8. My husband is a great dad, but sometimes I envy single moms who get to make all of the decisions. I am very controlling (where it comes to parenting and other important things) and my choices are either to give up that control -or- explain each of my choices to my husband and basically enforce it. Kind of a lose-lose.

    One of my best friends is a single mom with NO support from her child’s dad… and yet, that little girl is raised by a VILLAGE. Sometimes I’m jealous because they have so much community and we’re such a nuclear family.

  9. My mom was a single mom in the same essence. But I never felt alone, or that my mom didn’t do an amazing job. The people in our “village” included her parents, friends of my moms, our neighbours, the local Boys and Girls Club, the parents of people on our sports teams… there was never a time where I felt my mom was completely on her own. And I am so thankful that not only was my mom an amazing mom, but she set up a great system for us to have to support us too.

  10. As the grown-up daughter of a single mom and an entire village of parental figures, I have to say it’s encouraging to see that there are some single moms out there who acknowledge and feel grateful toward the other people that help raise their children. My mother actively resents the fact that I have anything like a parent-child relationship with anyone but her and her new husband. She gets jealous of every minute I spend with my grandmother, my aunts, and my uncles unless I have spent a proportional amount of time with her or I have her explicit approval to spend time with them. I’m a grown woman who has to hide the fact that she has a relationship with her aunt and uncle from her mother. We *lived with* this aunt and uncle for a time when I was growing up. They were always my extra parents, but now it’s suddenly not okay for me to see a play with my aunt or go see my uncle in the hospital. (I really, really wish I were exaggerating.)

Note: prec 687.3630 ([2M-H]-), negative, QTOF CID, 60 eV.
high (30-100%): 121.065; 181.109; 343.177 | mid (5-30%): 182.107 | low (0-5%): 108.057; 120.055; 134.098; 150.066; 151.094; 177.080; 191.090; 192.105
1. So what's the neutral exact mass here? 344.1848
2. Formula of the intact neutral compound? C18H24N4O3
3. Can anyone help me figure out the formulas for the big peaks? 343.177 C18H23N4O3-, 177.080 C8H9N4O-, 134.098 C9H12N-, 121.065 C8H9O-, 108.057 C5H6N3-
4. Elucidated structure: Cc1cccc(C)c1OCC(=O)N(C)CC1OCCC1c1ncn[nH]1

Unfortunately for my mother, my family was full of people who were parents to me growing up and influenced me just as much, if not more, than she did. My mother and I have never gotten along, and one particular uncle embraced all the things about me that my mother has never been able to stand. He taught me self-confidence and self-respect while my mother tried to teach me to hide the parts of myself that she found objectionable.
    Please, single parents, if there is one thing you can do for your kids — if you’re lucky enough to have *anyone* to help you raise them — please do not make your children feel guilty for the simple act of loving and wanting a relationship with their family members. It will hurt everyone in the end, especially your children.
    Sorry for the mega-comment. This just hits really close to home.

    • I’m so sorry you’ve had to go through this. But at least as an adult, you’re able to recognize those other figures in your life and foster your relationships with them (even though you have to hide them from your mother… so sad).

      It can be hard to let go sometimes, to allow your children to grow close to other adults because you can’t help but feel that you’re missing out on that little part of them. But it’s really better to recognize that everyone is better off if your children are allowed to interact with a wide array of people in order to learn from them and to grow their village and develop a wide safety net of people who can help mold them into well-rounded, happy adults.